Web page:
Specific examples of natural fibers that contain a hydrogen bonding functionality include chopped silk fibers, wood pulp fibers, bagasse, hemp, jute, rice, wheat, bamboo, corn, sisal, cotton, flax, kenaf, peat moss, and mixtures thereof. Suitable synthetic fibers with hydrogen bonding functionalities include acrylic, polyester, carboxylated polyolefins, rayon and nylon. The hydrogen bonding functionality is an ester in acrylic fibers and a carboxylic acid in carboxylated polyolefin fibers, an ester in polyester, an amide in nylon, and a hydroxyl in rayon. Polyethylene and polypropylene would be unsuitable fibers for use in particle to fiber bonding in accordance with the present invention because they include only carbons and hydrogens without any oxygens or nitrogens that can participate in hydrogen bonds.
For purposes of convenience, and not to be construed as a limitation, the following description proceeds with reference to the treatment of individual chemical wood pulp fibers. The fibers are individualized, for example by defiberization in a hammermill. Such individualized fibers are conventionally formed into a mat, and are commercially available, for example as NB 416 from the Weyerhaeuser Company. Another suitable cellulosic mat would include Rayfloc JLD from ITT Rayonier. The cellulose fibers may be in the form of a cellulosic web or loose cellulose fibers.
In accordance with the present invention, particles are added to the mat to give it desired properties, such as increased absorbency, abrasiveness, or antimicrobial activity. The particle can be any particulate material that has the desired property and which is capable of forming hydrogen bonds or coordinate covalent bonds with the binder. Hydrogen bonds can be formed, as discussed above, by particles that contain functional groups having an oxygen or nitrogen. Coordinate covalent bonds, in contrast, are formed by donation of a lone pair of electrons on one atom to an empty orbital of another atom. Coordinate covalent bonds differ from covalent bonds in that covalent bonds are formed by a pair of electrons wherein one of the electrons is donated from each of the atoms that participate in the bond. Particles can form coordinate covalent bonds if they have an empty p or d or f orbital that is capable of accepting a pair of electrons from the binder.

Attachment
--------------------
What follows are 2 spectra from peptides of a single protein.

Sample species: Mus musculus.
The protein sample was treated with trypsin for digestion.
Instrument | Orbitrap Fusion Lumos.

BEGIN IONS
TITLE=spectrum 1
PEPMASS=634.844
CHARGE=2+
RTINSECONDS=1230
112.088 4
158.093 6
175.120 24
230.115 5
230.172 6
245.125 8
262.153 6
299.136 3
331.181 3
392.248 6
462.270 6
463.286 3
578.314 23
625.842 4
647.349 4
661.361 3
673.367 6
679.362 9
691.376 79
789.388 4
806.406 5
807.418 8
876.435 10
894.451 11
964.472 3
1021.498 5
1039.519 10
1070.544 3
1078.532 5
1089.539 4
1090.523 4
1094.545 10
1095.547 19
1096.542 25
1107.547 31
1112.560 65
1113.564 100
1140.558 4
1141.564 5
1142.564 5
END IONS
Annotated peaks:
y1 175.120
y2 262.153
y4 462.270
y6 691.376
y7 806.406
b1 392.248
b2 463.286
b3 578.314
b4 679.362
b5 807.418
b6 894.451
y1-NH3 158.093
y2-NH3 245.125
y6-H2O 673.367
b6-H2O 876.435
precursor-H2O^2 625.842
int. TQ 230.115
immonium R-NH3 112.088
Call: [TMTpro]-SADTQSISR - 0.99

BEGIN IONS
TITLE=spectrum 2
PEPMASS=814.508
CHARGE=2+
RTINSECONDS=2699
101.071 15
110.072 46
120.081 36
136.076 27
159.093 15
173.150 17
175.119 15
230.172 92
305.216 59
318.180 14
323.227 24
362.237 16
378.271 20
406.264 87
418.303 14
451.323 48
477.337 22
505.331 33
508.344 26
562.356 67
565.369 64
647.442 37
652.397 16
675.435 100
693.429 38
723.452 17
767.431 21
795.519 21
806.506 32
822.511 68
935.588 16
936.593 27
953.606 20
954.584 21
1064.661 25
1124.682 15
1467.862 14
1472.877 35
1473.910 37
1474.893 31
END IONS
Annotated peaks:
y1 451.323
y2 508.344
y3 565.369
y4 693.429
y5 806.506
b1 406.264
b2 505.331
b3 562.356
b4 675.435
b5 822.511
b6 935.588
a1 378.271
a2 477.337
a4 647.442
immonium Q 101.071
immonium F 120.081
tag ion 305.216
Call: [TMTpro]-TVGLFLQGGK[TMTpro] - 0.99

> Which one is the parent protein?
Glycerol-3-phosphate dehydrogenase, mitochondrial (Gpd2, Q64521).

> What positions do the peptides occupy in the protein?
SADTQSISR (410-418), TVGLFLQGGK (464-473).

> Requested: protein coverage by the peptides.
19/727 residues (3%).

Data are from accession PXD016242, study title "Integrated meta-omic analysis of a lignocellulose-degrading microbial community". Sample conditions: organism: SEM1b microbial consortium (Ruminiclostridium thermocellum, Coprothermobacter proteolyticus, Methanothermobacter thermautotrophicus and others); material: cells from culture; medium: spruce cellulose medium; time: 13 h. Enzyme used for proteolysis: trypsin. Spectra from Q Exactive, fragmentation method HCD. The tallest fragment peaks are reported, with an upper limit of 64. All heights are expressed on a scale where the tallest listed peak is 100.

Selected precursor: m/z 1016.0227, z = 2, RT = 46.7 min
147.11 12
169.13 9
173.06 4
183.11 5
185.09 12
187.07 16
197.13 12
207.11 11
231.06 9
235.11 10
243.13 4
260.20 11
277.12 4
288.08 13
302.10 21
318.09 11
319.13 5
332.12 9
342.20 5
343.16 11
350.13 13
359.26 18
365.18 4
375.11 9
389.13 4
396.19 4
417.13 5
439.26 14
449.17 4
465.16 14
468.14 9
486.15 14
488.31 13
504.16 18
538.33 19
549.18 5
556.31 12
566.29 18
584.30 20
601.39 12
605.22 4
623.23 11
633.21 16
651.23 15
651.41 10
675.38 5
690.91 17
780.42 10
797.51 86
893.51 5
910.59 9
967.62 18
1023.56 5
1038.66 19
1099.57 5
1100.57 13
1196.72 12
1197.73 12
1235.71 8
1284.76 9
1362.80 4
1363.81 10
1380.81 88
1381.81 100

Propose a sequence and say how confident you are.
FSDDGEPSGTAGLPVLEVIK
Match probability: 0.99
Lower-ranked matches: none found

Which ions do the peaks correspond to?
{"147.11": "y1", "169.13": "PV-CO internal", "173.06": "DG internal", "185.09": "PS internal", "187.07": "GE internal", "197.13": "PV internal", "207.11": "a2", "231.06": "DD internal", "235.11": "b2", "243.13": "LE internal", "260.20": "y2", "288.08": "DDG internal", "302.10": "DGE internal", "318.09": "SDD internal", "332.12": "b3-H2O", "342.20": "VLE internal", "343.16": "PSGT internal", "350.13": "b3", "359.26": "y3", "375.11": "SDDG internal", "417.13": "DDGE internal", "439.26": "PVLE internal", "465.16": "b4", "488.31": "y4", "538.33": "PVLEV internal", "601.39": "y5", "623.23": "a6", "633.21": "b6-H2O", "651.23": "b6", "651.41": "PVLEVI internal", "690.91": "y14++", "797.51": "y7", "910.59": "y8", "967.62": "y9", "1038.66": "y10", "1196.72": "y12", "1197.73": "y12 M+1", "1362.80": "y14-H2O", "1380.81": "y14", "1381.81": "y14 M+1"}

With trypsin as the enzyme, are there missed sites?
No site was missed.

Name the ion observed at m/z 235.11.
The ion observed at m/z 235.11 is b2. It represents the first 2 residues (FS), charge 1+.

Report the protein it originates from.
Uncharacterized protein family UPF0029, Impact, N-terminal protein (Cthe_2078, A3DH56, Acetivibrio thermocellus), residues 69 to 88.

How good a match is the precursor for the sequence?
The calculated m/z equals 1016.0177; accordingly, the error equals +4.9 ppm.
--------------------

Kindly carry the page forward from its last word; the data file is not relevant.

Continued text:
A coordinate covalent bond occurs between a donor compound that has a lone pair of electrons to donate to the bond, and an acceptor that has an empty orbital to accept the lone pair of electrons from the donor. According to the Aufbau and Pauli principles, electrons occupy the lobes of atomic orbitals one at a time with a maximum of two electrons (with opposite spins) per lobe. The most basic orbital is the s orbital, which is available for bonding the elements in the first row of the periodic table. In the second row of the periodic table, electrons fill first the 2s orbital of Li and Be, but metals in Groups IA and IIA do not have sufficient affinity for electrons to participate in coordinate covalent bonding. Beginning with column IIIA (boron), the three p orbitals participate in coordinate covalent bonding and the lobes of the p orbitals begin to fill. Boron has one electron in one of the 2p orbitals thus leaving the other two p orbitals empty and available for coordinate covalent bonding. An example of a coordinate covalently bonded boron containing particle is boric acid, which is used as an astringent, antiseptic and fire retardant. ##STR1##